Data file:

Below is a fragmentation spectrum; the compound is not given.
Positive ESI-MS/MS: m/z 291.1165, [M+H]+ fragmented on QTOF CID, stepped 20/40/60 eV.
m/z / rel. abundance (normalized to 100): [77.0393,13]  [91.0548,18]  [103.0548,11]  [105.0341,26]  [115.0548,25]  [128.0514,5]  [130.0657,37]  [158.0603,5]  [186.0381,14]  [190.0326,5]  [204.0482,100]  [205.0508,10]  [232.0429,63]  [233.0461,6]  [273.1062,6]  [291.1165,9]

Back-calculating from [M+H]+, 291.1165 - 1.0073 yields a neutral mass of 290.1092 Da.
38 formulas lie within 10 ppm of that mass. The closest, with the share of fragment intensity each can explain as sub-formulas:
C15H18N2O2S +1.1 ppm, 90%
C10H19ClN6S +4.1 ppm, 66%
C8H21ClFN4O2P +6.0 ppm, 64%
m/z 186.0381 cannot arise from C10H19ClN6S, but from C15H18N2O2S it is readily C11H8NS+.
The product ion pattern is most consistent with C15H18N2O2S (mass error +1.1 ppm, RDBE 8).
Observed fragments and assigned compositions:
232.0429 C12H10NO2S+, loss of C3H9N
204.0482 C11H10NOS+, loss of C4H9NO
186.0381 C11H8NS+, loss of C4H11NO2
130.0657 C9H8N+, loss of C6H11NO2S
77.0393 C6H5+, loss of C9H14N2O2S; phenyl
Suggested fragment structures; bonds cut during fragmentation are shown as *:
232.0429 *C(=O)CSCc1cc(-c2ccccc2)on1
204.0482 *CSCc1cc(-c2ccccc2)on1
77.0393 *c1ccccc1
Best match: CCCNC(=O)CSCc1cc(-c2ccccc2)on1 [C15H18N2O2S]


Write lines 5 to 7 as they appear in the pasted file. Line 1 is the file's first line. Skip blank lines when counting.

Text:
38 formulas lie within 10 ppm of that mass. The closest, with the share of fragment intensity each can explain as sub-formulas:
C15H18N2O2S +1.1 ppm, 90%
C10H19ClN6S +4.1 ppm, 66%